Viewers bemoan amount of ads on catch up TV services but like fact they are free, finds study

catch up services logo tenplay 9jumpin plus7Commercial TV networks’ catch up TV services are forcing viewers to watch the same ads too often, a new survey has found.

While the fact the services are free was one of the most liked features of the platforms the statements “there are too many ads” and “they play the same ads all the time” were the two most disliked features about them, according to the Edentify IPTV in Australia survey.

9Jumpin was the worst offender according to 42 per cent of respondents, with 38 per cent complaining about TenPlay and 36 per cent about Plus7.

However, those numbers were all down from 2014.

Edentify managing director Dan Banyard told Mumbrella: “Anyone who has used those services knows the placement of those ads is the issue – the number of ads and the repeat of those same ads is having a detrimental impact on the content across the commercial catch up services. “The channels have to work harder with the way they target and avoiding the repeat of things over and over again. It is pretty shocking.”

Asked if there was an irony in that consumers also listed the fact the platforms were free among their chief likes Banyard said: “It is ironic. Consumers are ultimately smart enough to know there is a commercial reality to things but there is repetition and placement.

“Online has the ability to serve the right targeted ads – far more than broadcast – but perhaps they should do something crazy like less ads.”

Banyard cited the success of US streaming service Hulu which has moved to interactive ads, giving viewers the choice on which they see, or allowing them to pay to see less advertising.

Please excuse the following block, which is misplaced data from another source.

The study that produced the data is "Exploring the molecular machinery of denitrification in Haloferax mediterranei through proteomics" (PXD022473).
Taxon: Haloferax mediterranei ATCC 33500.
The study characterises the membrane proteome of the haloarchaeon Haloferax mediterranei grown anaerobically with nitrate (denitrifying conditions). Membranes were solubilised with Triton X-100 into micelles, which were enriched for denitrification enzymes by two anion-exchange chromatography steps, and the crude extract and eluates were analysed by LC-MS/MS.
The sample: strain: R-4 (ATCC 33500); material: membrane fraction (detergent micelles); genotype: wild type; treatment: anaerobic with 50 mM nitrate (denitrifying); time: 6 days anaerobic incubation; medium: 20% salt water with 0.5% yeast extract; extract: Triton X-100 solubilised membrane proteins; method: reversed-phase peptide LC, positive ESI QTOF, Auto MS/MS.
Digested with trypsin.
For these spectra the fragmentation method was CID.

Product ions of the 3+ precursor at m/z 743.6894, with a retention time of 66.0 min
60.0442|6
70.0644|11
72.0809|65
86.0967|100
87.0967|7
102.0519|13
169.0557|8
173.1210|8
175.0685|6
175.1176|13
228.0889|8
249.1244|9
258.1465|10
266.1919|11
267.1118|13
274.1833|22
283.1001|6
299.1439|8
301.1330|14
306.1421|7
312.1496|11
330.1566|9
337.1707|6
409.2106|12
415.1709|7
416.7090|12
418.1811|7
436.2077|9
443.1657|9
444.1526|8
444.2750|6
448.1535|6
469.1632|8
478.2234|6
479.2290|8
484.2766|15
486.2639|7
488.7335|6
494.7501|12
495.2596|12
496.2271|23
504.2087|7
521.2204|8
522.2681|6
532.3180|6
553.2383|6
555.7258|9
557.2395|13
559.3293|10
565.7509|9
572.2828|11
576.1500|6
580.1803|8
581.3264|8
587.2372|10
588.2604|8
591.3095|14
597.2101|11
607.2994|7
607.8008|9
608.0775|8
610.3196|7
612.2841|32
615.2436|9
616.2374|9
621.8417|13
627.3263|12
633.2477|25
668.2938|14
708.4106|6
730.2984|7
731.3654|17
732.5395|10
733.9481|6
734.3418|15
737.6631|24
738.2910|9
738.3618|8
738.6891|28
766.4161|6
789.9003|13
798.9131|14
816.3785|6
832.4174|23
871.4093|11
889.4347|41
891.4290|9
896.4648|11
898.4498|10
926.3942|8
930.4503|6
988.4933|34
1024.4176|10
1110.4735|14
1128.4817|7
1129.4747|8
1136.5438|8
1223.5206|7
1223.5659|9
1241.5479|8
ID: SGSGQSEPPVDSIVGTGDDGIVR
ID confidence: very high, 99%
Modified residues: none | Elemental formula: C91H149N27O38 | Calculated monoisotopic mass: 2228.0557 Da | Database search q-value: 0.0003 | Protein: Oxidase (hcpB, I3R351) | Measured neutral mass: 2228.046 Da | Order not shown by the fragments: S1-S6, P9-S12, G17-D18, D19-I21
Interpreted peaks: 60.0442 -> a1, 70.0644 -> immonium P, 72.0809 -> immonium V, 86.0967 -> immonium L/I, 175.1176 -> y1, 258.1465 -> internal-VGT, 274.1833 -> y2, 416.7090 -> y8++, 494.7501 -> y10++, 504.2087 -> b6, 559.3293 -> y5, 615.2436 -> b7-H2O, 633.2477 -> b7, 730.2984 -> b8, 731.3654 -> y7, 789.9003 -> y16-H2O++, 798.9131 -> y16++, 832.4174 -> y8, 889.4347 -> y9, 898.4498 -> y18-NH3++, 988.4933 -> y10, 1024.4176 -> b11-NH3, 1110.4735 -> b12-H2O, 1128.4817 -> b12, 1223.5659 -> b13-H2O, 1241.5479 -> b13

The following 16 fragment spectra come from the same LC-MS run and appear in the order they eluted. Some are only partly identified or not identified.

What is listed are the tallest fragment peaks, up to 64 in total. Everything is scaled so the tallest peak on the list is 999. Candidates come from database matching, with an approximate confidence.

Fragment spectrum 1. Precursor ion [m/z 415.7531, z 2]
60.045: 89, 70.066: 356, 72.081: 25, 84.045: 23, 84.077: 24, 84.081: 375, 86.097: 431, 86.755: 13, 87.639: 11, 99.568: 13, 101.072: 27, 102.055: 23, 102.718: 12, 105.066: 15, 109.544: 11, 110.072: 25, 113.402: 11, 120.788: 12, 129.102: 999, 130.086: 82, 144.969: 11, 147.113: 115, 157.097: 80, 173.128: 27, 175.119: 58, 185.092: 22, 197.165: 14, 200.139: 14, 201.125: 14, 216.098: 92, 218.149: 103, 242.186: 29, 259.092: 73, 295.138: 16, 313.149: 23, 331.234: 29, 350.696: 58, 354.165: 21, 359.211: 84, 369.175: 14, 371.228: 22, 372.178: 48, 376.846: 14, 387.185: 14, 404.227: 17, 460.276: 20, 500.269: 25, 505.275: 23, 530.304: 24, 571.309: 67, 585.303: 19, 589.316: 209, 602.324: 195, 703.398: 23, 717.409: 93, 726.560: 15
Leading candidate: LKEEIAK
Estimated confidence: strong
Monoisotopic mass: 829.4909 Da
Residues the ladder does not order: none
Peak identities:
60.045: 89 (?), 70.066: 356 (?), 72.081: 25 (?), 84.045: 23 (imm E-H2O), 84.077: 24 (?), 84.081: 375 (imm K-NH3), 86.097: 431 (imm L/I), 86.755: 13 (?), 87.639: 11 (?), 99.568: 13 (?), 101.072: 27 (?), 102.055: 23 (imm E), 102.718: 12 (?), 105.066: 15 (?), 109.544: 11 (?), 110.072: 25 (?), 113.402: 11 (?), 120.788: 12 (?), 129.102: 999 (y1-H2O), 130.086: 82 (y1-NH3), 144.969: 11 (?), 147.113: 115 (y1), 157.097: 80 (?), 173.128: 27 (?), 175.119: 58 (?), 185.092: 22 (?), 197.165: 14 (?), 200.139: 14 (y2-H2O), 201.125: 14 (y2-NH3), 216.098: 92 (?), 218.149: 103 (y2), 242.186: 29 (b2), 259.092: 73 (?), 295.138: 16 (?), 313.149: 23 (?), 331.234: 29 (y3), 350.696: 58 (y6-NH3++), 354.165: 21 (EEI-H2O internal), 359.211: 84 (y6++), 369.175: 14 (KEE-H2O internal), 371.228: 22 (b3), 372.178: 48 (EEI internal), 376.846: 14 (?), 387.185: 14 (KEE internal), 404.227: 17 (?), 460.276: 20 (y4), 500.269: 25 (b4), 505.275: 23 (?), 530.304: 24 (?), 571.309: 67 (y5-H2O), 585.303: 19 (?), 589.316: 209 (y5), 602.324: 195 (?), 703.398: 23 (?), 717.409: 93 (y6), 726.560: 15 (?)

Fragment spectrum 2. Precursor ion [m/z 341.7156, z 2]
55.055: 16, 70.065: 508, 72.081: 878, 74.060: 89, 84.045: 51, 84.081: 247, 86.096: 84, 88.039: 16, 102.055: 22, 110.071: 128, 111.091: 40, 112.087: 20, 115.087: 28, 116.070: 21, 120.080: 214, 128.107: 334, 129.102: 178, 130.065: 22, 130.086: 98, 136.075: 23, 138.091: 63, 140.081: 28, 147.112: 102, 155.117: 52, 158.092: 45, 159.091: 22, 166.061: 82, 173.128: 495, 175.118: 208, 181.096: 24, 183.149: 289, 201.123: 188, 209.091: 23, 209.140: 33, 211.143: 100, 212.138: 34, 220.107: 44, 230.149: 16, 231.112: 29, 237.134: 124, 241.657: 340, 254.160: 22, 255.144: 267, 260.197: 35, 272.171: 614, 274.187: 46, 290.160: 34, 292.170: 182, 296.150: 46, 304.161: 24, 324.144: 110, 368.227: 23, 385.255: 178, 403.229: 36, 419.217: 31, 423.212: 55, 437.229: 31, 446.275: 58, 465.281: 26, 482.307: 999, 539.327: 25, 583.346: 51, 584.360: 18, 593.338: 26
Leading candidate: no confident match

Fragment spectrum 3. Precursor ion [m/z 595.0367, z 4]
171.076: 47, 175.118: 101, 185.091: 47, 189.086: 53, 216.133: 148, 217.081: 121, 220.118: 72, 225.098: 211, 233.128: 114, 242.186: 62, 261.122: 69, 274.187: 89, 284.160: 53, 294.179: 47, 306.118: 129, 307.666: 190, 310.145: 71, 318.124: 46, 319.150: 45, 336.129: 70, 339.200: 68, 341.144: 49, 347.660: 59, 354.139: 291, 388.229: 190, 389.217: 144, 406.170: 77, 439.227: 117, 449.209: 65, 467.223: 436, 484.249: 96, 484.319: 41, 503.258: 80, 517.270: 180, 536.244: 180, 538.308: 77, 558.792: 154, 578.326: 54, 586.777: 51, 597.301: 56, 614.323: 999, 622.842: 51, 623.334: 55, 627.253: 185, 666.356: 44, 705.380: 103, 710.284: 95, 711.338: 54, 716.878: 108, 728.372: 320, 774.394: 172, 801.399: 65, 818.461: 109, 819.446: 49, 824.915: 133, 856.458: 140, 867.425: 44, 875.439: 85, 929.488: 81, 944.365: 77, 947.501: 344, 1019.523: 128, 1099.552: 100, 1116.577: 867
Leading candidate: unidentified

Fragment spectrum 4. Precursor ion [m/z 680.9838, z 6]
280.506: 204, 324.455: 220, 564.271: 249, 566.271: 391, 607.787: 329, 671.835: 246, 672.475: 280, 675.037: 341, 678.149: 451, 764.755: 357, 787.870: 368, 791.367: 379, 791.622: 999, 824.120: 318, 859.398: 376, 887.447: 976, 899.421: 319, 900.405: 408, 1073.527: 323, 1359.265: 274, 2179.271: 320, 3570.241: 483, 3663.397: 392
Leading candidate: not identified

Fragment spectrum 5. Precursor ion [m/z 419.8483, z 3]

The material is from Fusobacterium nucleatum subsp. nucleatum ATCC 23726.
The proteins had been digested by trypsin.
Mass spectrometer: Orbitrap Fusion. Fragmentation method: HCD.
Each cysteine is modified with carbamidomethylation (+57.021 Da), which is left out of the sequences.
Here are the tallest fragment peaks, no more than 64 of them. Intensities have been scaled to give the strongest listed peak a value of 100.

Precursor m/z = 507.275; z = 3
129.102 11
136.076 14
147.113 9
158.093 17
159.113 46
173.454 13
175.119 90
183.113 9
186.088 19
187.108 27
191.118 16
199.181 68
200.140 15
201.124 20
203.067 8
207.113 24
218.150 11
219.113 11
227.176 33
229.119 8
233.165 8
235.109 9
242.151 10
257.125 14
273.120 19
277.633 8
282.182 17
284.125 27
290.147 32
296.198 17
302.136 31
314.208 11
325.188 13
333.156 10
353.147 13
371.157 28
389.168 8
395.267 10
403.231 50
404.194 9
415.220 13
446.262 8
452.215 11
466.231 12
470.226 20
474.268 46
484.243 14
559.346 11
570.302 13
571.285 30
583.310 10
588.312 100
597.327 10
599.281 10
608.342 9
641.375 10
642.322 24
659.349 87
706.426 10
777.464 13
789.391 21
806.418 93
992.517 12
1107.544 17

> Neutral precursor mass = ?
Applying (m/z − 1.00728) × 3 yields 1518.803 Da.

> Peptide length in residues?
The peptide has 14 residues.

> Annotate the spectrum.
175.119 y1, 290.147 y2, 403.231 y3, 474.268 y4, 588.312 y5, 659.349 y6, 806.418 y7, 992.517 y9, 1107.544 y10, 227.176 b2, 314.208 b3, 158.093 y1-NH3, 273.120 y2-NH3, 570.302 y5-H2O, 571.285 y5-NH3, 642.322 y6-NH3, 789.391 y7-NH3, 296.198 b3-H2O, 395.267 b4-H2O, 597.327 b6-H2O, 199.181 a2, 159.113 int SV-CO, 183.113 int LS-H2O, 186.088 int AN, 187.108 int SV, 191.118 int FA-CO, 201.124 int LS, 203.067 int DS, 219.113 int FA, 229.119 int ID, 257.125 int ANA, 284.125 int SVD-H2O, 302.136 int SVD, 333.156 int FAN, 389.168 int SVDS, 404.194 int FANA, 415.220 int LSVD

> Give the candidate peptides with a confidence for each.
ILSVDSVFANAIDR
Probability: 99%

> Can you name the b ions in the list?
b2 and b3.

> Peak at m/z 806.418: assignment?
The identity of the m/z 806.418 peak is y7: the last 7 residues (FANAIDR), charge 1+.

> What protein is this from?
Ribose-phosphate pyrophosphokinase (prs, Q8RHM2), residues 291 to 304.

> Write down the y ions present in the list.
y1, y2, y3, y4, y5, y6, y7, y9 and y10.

“We have also asked respondents who admit to using Hulu via VPN and advertising does not come up nearly as much,” he said.

The Edentify research also backed other studies which had shown a decrease in platforms known for piracy – such as peer to peer sharing and file sharing – as the level of subscription video on demand (SVOD) increased.

“The Netflix phenomena is clearly having an impact,” said Banyard. “2015 is the year where everyone underestimated the power of the brand and so when it launched this year it had a power beyond expectations.

“We have definitely seen a decrease in the use of some of these sites. As services come on board where people can access content without resorting to illegal methods it will continue to change the number of people who are sharing things.

“But I would add that when it comes to piracy/illegality we are making some assumptions eg. with peer to peer sharing it or family members it may be copyrighted material, it may not.”

Edentify’s IPTV in Australia survey is a quarterly study by the independent research company of more than 600 respondents. To date it has received more than 4,800 responses over 2014 and 2015.

Nic Christensen 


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